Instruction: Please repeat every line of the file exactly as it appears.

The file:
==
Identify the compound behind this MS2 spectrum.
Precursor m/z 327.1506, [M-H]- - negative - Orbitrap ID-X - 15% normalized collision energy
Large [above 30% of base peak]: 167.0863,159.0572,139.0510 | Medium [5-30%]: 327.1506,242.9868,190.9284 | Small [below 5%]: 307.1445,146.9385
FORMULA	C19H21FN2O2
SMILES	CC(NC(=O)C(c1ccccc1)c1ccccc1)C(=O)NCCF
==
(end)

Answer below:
Identify the compound behind this MS2 spectrum.
Precursor m/z 327.1506, [M-H]- - negative - Orbitrap ID-X - 15% normalized collision energy
Large [above 30% of base peak]: 167.0863,159.0572,139.0510 | Medium [5-30%]: 327.1506,242.9868,190.9284 | Small [below 5%]: 307.1445,146.9385
FORMULA	C19H21FN2O2
SMILES	CC(NC(=O)C(c1ccccc1)c1ccccc1)C(=O)NCCF